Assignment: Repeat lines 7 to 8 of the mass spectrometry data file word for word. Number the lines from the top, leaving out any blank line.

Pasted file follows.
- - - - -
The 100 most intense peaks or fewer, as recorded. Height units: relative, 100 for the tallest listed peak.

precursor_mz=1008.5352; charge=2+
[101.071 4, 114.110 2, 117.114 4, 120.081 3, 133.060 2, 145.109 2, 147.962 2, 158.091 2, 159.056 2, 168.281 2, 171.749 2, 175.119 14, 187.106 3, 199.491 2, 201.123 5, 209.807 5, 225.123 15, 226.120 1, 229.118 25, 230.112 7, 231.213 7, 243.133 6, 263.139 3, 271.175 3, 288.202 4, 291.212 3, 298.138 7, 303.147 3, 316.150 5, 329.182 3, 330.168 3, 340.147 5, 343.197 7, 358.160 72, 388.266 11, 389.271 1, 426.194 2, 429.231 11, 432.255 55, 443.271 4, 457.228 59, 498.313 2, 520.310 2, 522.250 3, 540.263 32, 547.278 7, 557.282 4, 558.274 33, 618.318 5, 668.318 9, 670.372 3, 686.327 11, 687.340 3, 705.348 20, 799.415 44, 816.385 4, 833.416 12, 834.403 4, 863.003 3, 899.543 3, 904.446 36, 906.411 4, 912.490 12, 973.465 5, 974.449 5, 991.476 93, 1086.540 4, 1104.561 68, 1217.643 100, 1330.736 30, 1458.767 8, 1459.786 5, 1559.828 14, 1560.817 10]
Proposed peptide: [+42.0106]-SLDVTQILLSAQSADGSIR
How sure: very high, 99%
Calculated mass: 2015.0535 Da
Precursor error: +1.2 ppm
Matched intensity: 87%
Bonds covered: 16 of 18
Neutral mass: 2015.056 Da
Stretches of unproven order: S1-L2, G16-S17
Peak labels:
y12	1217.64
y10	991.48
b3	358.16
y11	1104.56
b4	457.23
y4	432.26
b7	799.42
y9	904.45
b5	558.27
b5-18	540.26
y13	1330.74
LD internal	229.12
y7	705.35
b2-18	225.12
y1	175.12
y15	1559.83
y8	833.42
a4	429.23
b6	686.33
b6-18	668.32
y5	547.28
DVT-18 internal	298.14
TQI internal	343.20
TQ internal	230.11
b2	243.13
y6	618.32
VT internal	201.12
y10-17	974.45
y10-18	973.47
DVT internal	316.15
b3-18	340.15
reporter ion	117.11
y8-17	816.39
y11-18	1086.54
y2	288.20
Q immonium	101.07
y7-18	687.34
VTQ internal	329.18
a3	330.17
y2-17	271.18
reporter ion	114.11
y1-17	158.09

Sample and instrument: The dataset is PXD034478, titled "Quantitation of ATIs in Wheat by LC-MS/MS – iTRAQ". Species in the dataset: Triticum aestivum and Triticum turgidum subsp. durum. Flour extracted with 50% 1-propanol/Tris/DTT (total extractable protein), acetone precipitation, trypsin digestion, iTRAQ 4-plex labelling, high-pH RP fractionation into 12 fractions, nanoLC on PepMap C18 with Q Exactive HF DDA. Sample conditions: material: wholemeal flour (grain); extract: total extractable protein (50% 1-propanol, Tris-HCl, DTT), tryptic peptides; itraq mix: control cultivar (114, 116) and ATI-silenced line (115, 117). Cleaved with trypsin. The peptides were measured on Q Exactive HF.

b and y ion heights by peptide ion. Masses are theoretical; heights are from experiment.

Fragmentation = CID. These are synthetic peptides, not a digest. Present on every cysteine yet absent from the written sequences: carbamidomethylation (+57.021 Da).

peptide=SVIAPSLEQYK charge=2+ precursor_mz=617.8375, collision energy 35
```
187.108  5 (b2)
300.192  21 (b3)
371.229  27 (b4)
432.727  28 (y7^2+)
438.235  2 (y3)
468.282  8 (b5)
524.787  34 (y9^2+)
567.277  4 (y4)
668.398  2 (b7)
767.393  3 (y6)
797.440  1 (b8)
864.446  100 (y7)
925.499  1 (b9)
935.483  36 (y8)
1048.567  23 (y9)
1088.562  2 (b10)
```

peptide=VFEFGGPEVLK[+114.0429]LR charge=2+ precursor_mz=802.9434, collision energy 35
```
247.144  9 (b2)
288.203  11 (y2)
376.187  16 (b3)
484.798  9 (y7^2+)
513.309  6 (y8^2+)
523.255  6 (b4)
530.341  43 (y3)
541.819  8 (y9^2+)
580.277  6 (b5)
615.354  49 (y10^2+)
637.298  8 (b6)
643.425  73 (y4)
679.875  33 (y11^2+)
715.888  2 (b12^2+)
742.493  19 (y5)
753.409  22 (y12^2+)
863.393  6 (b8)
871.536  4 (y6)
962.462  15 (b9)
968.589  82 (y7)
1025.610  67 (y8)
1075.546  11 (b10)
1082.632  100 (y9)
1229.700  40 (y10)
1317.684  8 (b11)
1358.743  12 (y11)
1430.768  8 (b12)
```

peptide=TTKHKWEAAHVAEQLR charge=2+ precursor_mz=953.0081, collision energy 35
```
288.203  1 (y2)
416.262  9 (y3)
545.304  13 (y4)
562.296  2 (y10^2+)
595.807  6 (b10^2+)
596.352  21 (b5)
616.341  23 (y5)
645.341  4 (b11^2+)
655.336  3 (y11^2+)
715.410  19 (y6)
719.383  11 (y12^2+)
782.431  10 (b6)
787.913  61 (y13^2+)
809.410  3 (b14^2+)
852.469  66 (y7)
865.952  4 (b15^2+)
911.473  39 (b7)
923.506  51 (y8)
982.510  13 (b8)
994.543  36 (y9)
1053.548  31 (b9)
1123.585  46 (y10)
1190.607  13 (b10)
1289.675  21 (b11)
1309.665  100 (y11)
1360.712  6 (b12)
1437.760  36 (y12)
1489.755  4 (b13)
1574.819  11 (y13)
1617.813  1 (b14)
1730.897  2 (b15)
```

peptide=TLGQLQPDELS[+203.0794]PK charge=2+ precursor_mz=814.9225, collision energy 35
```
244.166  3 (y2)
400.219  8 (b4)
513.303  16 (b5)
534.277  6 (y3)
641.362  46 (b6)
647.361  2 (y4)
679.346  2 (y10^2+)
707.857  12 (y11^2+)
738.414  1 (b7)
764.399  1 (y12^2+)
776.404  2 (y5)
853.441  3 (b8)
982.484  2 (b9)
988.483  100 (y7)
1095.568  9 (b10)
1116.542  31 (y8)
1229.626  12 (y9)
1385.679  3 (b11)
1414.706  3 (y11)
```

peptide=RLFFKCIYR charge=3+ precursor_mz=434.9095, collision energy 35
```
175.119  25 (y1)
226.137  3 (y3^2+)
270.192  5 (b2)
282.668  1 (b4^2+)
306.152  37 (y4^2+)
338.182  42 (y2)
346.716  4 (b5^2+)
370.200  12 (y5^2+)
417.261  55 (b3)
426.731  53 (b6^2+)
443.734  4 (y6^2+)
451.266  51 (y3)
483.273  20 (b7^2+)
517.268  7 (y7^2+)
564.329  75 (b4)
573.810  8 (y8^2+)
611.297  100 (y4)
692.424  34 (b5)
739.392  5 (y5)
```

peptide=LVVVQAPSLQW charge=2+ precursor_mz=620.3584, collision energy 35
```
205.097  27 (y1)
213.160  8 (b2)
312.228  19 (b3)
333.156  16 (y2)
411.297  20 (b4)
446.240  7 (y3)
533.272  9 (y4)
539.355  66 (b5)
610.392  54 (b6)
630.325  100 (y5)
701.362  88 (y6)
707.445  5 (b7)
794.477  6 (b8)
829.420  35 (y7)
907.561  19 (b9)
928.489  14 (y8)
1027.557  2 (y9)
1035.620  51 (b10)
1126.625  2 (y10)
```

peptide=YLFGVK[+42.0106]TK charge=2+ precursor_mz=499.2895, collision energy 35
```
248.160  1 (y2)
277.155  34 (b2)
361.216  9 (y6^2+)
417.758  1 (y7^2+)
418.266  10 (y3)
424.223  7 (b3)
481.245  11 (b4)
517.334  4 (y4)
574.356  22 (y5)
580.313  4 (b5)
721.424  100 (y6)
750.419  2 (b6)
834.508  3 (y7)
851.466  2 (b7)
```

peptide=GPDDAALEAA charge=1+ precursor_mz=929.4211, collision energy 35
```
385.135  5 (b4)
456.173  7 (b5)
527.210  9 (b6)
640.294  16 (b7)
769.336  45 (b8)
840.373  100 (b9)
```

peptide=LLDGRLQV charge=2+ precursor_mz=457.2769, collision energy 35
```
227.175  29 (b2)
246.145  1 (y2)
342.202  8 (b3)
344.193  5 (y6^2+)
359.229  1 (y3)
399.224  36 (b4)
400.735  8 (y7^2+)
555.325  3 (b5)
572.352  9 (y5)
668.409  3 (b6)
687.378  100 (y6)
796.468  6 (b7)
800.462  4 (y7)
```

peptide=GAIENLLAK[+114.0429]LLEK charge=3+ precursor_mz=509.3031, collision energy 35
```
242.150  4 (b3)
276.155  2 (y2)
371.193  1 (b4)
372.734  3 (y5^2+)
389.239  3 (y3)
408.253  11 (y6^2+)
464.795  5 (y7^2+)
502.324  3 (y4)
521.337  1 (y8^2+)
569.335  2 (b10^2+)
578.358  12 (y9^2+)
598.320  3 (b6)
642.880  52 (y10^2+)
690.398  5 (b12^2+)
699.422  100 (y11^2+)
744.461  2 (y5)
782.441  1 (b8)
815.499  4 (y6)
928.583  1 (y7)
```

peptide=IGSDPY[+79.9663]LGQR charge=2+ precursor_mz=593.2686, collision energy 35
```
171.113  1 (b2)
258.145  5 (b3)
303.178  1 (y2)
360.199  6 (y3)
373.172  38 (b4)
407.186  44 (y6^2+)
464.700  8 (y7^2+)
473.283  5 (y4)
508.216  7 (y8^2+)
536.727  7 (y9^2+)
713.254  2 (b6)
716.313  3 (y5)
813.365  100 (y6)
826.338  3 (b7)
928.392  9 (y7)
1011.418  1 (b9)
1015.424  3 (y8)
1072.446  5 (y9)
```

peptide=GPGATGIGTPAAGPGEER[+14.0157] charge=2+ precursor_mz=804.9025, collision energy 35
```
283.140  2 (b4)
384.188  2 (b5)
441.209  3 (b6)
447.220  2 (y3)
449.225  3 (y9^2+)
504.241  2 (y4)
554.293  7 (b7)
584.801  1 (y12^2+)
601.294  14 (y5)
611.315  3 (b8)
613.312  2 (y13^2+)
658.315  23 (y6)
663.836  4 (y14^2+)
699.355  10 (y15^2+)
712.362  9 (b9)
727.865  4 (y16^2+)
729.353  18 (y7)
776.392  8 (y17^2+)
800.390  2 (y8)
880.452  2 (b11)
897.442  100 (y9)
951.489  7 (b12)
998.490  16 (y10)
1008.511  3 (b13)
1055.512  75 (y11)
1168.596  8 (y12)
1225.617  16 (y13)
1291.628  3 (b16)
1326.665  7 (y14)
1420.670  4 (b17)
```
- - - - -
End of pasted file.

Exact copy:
Precursor error: +1.2 ppm
Matched intensity: 87%